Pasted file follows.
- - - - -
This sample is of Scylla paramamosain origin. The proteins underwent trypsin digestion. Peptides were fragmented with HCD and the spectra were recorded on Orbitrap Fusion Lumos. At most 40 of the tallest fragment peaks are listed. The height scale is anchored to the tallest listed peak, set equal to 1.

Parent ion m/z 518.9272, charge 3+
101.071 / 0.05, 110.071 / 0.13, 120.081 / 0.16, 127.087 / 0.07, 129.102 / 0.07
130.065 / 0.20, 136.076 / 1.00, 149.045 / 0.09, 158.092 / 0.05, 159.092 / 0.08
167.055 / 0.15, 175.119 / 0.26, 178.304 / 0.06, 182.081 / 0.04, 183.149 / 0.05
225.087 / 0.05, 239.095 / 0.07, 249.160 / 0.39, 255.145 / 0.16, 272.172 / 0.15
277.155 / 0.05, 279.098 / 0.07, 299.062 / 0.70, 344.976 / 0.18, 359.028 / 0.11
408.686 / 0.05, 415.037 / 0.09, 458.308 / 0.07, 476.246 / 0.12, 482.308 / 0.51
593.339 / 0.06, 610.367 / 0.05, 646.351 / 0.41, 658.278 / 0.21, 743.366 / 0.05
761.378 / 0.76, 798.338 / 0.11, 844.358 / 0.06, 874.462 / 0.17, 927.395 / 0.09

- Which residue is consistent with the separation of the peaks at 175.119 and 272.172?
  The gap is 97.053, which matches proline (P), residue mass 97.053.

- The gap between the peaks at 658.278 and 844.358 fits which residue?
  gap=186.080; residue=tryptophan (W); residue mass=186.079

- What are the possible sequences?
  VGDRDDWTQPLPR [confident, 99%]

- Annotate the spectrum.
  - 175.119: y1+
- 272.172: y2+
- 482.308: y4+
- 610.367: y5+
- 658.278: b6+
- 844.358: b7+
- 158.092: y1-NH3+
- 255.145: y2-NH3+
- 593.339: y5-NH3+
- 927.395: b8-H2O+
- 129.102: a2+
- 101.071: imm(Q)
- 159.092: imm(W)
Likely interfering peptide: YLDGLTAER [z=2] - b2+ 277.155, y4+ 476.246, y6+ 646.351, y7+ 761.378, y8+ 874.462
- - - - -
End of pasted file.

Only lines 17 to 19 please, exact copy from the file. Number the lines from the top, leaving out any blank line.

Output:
- Annotate the spectrum.
  - 175.119: y1+
- 272.172: y2+